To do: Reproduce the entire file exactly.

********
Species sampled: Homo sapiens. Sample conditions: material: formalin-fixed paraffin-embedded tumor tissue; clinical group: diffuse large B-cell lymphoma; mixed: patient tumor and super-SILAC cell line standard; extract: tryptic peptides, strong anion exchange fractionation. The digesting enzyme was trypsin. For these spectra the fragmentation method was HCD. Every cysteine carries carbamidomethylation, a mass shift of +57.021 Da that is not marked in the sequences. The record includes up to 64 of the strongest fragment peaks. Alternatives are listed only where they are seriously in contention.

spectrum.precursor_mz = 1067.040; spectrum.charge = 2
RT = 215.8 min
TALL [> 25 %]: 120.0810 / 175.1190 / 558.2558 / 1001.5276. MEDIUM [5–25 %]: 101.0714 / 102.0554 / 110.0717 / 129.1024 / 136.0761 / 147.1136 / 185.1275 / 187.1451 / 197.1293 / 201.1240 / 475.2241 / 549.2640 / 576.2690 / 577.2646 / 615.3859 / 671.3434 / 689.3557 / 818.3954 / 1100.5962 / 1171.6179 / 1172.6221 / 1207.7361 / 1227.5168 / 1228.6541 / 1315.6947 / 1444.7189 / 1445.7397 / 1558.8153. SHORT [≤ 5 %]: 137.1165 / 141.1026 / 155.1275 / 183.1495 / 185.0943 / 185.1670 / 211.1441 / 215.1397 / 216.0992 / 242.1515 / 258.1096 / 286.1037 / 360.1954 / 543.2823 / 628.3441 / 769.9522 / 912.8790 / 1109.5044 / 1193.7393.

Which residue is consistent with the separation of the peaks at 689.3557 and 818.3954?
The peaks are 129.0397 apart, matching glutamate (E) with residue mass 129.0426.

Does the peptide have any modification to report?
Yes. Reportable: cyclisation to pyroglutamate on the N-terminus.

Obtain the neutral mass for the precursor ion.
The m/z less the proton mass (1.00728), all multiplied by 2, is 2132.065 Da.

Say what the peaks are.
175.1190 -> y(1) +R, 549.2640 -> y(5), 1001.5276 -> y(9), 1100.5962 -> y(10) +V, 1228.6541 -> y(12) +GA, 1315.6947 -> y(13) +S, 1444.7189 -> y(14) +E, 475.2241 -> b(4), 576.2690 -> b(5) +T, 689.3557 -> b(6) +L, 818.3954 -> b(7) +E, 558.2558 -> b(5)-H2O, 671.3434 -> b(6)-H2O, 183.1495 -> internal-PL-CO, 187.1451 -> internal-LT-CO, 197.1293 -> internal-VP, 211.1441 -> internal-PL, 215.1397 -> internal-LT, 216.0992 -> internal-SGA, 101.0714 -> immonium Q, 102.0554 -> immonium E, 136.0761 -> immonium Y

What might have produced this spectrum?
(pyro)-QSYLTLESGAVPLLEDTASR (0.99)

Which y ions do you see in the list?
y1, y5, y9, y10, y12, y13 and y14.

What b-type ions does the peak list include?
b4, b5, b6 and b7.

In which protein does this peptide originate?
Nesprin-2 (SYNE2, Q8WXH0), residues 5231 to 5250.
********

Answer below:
Species sampled: Homo sapiens. Sample conditions: material: formalin-fixed paraffin-embedded tumor tissue; clinical group: diffuse large B-cell lymphoma; mixed: patient tumor and super-SILAC cell line standard; extract: tryptic peptides, strong anion exchange fractionation. The digesting enzyme was trypsin. For these spectra the fragmentation method was HCD. Every cysteine carries carbamidomethylation, a mass shift of +57.021 Da that is not marked in the sequences. The record includes up to 64 of the strongest fragment peaks. Alternatives are listed only where they are seriously in contention.

spectrum.precursor_mz = 1067.040; spectrum.charge = 2
RT = 215.8 min
TALL [> 25 %]: 120.0810 / 175.1190 / 558.2558 / 1001.5276. MEDIUM [5–25 %]: 101.0714 / 102.0554 / 110.0717 / 129.1024 / 136.0761 / 147.1136 / 185.1275 / 187.1451 / 197.1293 / 201.1240 / 475.2241 / 549.2640 / 576.2690 / 577.2646 / 615.3859 / 671.3434 / 689.3557 / 818.3954 / 1100.5962 / 1171.6179 / 1172.6221 / 1207.7361 / 1227.5168 / 1228.6541 / 1315.6947 / 1444.7189 / 1445.7397 / 1558.8153. SHORT [≤ 5 %]: 137.1165 / 141.1026 / 155.1275 / 183.1495 / 185.0943 / 185.1670 / 211.1441 / 215.1397 / 216.0992 / 242.1515 / 258.1096 / 286.1037 / 360.1954 / 543.2823 / 628.3441 / 769.9522 / 912.8790 / 1109.5044 / 1193.7393.

Which residue is consistent with the separation of the peaks at 689.3557 and 818.3954?
The peaks are 129.0397 apart, matching glutamate (E) with residue mass 129.0426.

Does the peptide have any modification to report?
Yes. Reportable: cyclisation to pyroglutamate on the N-terminus.

Obtain the neutral mass for the precursor ion.
The m/z less the proton mass (1.00728), all multiplied by 2, is 2132.065 Da.

Say what the peaks are.
175.1190 -> y(1) +R, 549.2640 -> y(5), 1001.5276 -> y(9), 1100.5962 -> y(10) +V, 1228.6541 -> y(12) +GA, 1315.6947 -> y(13) +S, 1444.7189 -> y(14) +E, 475.2241 -> b(4), 576.2690 -> b(5) +T, 689.3557 -> b(6) +L, 818.3954 -> b(7) +E, 558.2558 -> b(5)-H2O, 671.3434 -> b(6)-H2O, 183.1495 -> internal-PL-CO, 187.1451 -> internal-LT-CO, 197.1293 -> internal-VP, 211.1441 -> internal-PL, 215.1397 -> internal-LT, 216.0992 -> internal-SGA, 101.0714 -> immonium Q, 102.0554 -> immonium E, 136.0761 -> immonium Y

What might have produced this spectrum?
(pyro)-QSYLTLESGAVPLLEDTASR (0.99)

Which y ions do you see in the list?
y1, y5, y9, y10, y12, y13 and y14.

What b-type ions does the peak list include?
b4, b5, b6 and b7.

In which protein does this peptide originate?
Nesprin-2 (SYNE2, Q8WXH0), residues 5231 to 5250.